Leftist president takes office in Ecuador | VailDaily.com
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Leftist president takes office in Ecuador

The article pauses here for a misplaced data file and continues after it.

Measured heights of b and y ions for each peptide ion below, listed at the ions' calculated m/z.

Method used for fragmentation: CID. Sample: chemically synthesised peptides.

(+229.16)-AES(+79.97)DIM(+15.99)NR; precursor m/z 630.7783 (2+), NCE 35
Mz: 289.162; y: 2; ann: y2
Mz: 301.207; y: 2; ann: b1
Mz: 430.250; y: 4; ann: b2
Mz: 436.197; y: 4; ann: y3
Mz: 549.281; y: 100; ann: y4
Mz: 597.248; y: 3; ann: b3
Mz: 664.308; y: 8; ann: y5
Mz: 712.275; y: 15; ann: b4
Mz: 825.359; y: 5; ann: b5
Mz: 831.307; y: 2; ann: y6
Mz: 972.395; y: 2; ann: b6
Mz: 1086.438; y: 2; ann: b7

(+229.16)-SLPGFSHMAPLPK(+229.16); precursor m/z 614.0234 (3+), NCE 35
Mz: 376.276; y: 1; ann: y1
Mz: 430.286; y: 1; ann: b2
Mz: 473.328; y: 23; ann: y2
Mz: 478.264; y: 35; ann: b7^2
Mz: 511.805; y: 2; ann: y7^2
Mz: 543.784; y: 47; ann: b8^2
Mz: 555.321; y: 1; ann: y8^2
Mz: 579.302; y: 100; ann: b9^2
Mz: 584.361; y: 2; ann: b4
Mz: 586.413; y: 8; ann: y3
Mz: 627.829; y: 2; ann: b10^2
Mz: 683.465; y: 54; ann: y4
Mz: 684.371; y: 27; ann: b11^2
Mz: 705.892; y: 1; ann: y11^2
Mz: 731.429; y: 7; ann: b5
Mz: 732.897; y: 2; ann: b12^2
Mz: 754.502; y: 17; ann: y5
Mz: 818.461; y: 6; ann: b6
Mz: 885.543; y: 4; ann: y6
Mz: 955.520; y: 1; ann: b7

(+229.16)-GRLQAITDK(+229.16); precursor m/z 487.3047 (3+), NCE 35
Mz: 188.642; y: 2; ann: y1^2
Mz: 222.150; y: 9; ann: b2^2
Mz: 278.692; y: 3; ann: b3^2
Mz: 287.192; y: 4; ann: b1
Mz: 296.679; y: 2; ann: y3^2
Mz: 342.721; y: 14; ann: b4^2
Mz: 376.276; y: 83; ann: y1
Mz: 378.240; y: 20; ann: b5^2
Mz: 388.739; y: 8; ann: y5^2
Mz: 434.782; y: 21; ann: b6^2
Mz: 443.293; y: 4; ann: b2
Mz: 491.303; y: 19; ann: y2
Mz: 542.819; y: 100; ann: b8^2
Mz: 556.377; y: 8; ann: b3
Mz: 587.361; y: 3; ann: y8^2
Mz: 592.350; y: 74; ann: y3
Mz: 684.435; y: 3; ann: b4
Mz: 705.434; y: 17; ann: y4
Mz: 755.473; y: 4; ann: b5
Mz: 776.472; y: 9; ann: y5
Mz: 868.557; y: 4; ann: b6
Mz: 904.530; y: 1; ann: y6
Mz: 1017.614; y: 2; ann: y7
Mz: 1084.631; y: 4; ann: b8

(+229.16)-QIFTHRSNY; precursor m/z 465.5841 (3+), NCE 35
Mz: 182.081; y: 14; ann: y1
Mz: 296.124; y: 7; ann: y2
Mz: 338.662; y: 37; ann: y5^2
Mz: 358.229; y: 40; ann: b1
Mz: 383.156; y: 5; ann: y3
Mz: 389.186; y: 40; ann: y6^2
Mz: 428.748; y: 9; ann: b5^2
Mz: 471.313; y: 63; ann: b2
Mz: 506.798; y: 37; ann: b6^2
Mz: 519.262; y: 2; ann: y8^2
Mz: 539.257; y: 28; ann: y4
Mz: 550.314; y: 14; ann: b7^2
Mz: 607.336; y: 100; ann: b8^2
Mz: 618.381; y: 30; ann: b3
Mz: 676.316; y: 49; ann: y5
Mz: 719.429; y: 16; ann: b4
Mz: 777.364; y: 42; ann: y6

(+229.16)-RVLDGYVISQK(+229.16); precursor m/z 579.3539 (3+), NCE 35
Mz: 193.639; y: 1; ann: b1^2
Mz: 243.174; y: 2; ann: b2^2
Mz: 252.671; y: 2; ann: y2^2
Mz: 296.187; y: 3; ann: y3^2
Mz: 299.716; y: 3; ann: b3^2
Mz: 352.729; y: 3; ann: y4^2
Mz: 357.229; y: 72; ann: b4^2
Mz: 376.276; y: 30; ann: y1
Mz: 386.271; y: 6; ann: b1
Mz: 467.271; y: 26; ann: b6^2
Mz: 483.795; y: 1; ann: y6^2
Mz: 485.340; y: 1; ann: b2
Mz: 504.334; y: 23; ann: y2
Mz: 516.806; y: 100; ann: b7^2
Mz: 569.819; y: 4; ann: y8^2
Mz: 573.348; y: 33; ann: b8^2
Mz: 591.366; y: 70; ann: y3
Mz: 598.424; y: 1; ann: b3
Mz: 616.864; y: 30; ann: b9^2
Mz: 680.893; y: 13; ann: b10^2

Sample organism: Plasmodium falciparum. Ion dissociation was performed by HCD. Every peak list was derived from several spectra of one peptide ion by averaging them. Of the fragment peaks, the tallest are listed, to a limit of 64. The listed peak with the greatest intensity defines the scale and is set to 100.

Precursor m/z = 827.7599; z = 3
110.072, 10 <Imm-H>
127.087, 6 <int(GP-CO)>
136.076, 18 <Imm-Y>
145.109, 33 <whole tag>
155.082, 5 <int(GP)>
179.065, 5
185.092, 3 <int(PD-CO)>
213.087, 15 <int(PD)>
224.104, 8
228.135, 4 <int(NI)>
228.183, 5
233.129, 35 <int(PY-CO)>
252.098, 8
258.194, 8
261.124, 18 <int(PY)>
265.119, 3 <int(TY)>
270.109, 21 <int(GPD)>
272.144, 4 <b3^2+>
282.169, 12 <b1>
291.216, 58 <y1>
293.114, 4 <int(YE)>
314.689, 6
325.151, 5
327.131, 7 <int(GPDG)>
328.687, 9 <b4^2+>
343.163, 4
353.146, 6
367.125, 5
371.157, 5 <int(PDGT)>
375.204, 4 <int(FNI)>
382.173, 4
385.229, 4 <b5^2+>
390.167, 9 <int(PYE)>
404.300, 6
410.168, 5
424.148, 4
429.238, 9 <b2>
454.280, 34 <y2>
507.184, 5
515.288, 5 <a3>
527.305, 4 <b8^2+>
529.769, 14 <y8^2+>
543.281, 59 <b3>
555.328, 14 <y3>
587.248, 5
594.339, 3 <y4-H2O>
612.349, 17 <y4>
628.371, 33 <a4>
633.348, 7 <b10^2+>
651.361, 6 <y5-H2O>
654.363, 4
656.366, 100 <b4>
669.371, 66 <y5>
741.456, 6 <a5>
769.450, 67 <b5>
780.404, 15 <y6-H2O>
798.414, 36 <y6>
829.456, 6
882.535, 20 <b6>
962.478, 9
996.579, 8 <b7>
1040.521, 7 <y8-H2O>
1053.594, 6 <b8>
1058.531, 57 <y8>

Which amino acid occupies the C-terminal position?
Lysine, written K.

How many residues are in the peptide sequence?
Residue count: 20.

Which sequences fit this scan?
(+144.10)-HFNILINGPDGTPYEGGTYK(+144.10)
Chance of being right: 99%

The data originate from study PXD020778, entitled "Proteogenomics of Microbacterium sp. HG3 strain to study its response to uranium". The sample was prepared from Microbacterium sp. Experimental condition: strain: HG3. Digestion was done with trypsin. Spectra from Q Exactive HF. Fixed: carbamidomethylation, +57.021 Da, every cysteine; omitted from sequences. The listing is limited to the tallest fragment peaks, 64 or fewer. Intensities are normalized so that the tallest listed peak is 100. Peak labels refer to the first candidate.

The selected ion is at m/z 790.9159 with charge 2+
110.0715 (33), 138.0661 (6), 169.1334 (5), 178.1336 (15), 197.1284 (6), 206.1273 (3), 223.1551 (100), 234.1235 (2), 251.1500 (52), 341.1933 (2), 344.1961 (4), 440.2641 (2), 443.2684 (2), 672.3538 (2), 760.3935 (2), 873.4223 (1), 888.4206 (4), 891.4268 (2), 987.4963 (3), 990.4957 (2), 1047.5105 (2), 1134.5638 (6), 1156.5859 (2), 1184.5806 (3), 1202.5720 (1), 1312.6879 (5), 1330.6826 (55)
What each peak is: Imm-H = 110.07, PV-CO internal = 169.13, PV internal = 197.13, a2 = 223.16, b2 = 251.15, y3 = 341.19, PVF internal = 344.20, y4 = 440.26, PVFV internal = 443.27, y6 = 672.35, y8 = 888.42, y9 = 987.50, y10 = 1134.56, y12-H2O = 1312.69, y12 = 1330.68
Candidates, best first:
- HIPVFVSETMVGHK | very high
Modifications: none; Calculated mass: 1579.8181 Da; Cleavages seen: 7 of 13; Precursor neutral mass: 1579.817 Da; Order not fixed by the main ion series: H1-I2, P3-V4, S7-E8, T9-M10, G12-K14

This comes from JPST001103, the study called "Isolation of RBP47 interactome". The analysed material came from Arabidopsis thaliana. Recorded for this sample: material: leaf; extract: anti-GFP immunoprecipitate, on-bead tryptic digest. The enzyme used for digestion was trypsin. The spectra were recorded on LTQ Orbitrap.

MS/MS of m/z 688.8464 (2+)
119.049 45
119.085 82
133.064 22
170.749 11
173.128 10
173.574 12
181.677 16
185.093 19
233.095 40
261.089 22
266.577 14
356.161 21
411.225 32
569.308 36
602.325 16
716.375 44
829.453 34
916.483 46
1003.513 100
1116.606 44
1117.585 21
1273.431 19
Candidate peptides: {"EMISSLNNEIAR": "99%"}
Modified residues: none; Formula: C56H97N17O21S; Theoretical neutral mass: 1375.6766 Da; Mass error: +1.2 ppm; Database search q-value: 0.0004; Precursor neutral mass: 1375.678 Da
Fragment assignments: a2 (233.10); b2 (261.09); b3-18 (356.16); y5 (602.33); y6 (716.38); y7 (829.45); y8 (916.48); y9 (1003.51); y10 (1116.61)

QUITO, Ecuador – Rafael Correa vowed to put Ecuador’s poor ahead of foreign debt payments as he was sworn in as president on Monday, raising a sword given to him by Venezuela’s Hugo Chavez in a ceremony attended by members of the growing club of leftist Latin American leaders.Correa, a charismatic political outsider who won a November runoff election, said he would work for an “economic revolution” in Ecuador that would emphasize the renegotiating of foreign debt, “paying only what we can after attending to the needs of the poor.”His remarks drew applause from several U.S. antagonists who attended the ceremony – Chavez, Bolivian President Evo Morales and Iran’s hardline leader Mahmoud Ahmadinejad – as well as from Nicaraguan President Daniel Ortega and more moderate left-leaning leaders from Brazil, Chile, Peru.Correa, who has a doctorate in economics from the University of Illinois, said the free-market policies promoted by Washington since the 1980s have failed to help Ecuador develop. He said some of the loans arranged by previous governments had been lost to corruption, and an international tribunal should be set up to decide what debt should be repaid.During the campaign last fall, Correa threatened to cut ties with the World Bank and the International Monetary Fund and said he would not rule out a moratorium on foreign debt payments unless foreign bondholders agree to lower Ecuador’s debt service by half.He said in September that Ecuador cannot afford its current $2 billion debt service, representing 7 percent of the country’s gross domestic product. “Ecuador cannot pay more than 3 percent,” he said at the time.He did not mention the possibility of a debt moratorium in his speech Monday.A debt renegotiation wouldn’t harm Ecuador’s economy, but a moratorium would, said Michael Shifter, a Latin America analyst at the Inter-American Dialogue research group in Washington. “If he goes ahead with it (a moratorium), I don’t think it’s going to help Ecuador’s economy. I think it’s certainly going to give the jitters to Wall Street and the financial community,” Shifter said.Following Correa’s election in the fall, Ecuador’s bonds were hammered on Wall Street because of concerns over his policies.Correa has also rejected a free trade pact with the U.S., saying it would hurt Ecuador’s farmers. And he has said he will not extend the U.S. military’s use of the Manta air base on the Pacific coast for drug surveillance flights when a treaty expires in 2009.U.S. Commerce Secretary Carlos Gutierrez, who represented the U.S. at the inauguration, said Washington respected Correa’s decision to reject the free trade agreement, but hoped to continue “collaboration on matters of mutual interest in the future.”Keeping his campaign promise, Correa issued a decree Monday calling for Ecuadoreans to vote March 18 in a national referendum on the need for a special assembly to rewrite the constitution. He says the measure is necessary to limit the power of Ecuador’s traditional parties, which he blames for the country’s problems.His plans for a constitutional assembly could put him on a collision course with Congress, which is dominated by Ecuador’s traditional parties. Lawmakers have dismissed the last three elected presidents after huge street protests demanding their ousters.Strapping on the red, yellow and blue presidential sash and smiling broadly as he waved to cheering supporters in the galleries of Congress, Correa complained Monday that Ecuador has “a perverse system that has destroyed our democracy, our economy and our society.”Accepting Chavez’s gift of a replica of liberation hero Simon Bolivar’s sword, Correa addressed the gathered leaders and said they all now share a new responsibility: “The people won’t forgive us if we don’t advance the integration of our America,” he said.Correa, 43, becomes the eighth president in the last decade in a nation marked by chronic political instability since it returned to democracy in 1979.He said a new constitution is vital to limiting the power of the traditional parties, which he accuses of defending their own interests rather than the interests of the people.”We seek a profound transformation. Our leadership has failed. We want a democracy where our voice is heard, where our representatives understand that they are there to serve us,” said Correa, who wore a dark suit with no tie over a white shirt embroidered with Indian motifs.Referring to Martin Luther King Jr.’s dream of a United States free of racial discrimination, Correa said, “My dream … is to see a country without extreme poverty, without children begging in the streets, a nation without opulence but dignified and happy.”Correa’s view that Ecuador’s democratic system benefits parties, not people, attracted voters disgusted with the corruption and greed of the political elite. More than 60 percent of Ecuadoreans live in poverty.But some Ecuadoreans worry that Correa’s real goal is to consolidate political power in the presidency as Chavez and Morales have done. They say he has shown early signs of not respecting the opinions of his political opponents, even moderate ones.”He is leaving no room to negotiate, to reach an understanding,” said Benjamin Ortiz, head of a Quito think tank. “He wants to steamroll over everyone.”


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